The news editor of the official Cuban daily newspaper Granma defected a week ago during a business trip to Mexico and is now living in Miami.
Mairelys Cuevas Gómez, 27, traveled to Mexico authorized by the paper’s executive editor and with the full knowledge of other Cuban officials and the elite in charge of the government media, according to a report published on the website Café Fuerte.
Cuevas’ defection is a new blow to the regime’s news and propaganda operation. In recent months, at least four other members of the Cuban media also decided to ask for asylum in the United States and the United Kingdom.
Cuevas has declined to comment on the circumstances of her decision and her future plans while she resolves her legal status and U.S. authorities finalize the due process of her case.
Cuevas’ decision to abandon Cuba and to move to the country that has been the ultimate antagonist of the island’s government could be linked to her frustration over the way the government has handled the Cuban situation as well to a romantic relationship in South Florida, according to sources consulted by Café Fuerte.
Cuevas’ position was one of the most sensitive and trusted in Granma’s management and the paper’s content. She was one of the few with authority to approve the final edition of the newspaper.
In August, a daughter of Cuban vice president Marino Murillo, who has occasionally been mentioned as a possible successor of Cuban leader Raúl Castro, defected surprisingly in Florida. Glenda Murillo Díaz, 24, crossed the Mexican border in Laredo, Texas, on Aug. 16.
Like Cuevas and Murillo, thousands of Cubans arrive in the United States every year through the Mexican border. They then appear before U.S. authorities and apply to be included under the dry-feet, wet-feet policy.
A photograph published on Cuevas’ Facebook page shows the young woman smiling and relaxed at the popular Bayside shopping center in downtown Miami.
Cuevas’ defection drew condemnation from supporters of the government and official bloggers on the island. Meanwhile, from the opposition ranks, blogger Yoani Sánchez considered Cuevas’ exit one of the most important developments in the Cuban media recently.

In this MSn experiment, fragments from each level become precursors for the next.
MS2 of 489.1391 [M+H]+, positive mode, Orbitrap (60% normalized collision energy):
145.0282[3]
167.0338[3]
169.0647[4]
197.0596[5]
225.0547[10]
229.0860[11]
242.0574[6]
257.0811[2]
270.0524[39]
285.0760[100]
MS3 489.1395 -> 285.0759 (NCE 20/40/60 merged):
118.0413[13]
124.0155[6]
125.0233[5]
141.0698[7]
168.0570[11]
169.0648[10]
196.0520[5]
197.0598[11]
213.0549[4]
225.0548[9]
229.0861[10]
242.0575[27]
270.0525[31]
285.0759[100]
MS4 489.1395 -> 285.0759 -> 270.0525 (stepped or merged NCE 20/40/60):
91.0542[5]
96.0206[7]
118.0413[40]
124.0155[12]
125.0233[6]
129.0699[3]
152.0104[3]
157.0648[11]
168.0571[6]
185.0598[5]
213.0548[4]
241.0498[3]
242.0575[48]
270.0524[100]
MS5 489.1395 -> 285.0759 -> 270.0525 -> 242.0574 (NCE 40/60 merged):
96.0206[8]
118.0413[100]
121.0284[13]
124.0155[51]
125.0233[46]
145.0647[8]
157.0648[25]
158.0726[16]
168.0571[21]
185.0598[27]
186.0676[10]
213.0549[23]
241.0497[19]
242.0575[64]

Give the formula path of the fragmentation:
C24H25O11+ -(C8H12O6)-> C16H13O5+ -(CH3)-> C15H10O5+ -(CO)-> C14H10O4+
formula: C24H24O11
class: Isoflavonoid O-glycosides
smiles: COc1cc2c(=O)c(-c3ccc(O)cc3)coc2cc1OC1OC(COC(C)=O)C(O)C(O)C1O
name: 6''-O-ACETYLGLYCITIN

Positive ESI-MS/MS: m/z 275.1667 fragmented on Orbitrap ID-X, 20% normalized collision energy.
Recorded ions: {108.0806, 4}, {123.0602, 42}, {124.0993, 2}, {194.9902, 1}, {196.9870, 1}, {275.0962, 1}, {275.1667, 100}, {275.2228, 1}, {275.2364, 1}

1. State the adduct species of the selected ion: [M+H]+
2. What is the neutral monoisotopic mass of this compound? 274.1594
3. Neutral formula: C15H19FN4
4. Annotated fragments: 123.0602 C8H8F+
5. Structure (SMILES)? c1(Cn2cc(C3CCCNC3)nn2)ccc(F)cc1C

“Though I have received reports that one of the fundamental elements in her decision was emotional, it was also influenced by professional frustration, as was the case of Marino Murillo’s daughter,” Sánchez told El Nuevo Herald by telephone from her home in Havana.
She also made reference to the fact that Cuevas participated directly in the practice of an official journalism that Sánchez called false.
“It’s a personal decision, but these are people who, up to the last minute, wore the mask of a falsehood that they were willing to validate with their writing,” Sánchez added.
El Nuevo Herald tried unsuccessfully to communicate with the office of the top editor of Granma, Lázaro Barredo Medina, and with Enrique Montesinos Delvaty, the digital news editor.
Reinaldo Escobar, an independent journalist, said in Havana that Cuevas’ defection is one more case of people who, “for a long time,” had a favorable position toward the regime.
“I don’t condemn her for having left, but it can be uncomfortable for people there (Cuban exiles) to graciously accept her arrival and her claim that she is now part of them.”
Cuevas was an outstanding student in the Lenin Vocational School. She studied journalism in the University of Havana and graduated with honors in 2007. A year later she joined the Granma team. In 2009, she wrote one of her first reported projects titled “Steel horses inspired by Girón (Bay of Pigs).” The story covered thoroughly the origin and training of an elite force of the Revolutionary Armed Forces specialized in handling and operating war tanks.
“The tank forces departed from Havana to the place of the invasion with a courage that toppled mountains,” Cuevas wrote in Granma. “That’s how they joined the fight of the people and how they defeated the enemy that since then continues to lie in wait in all of our paths.”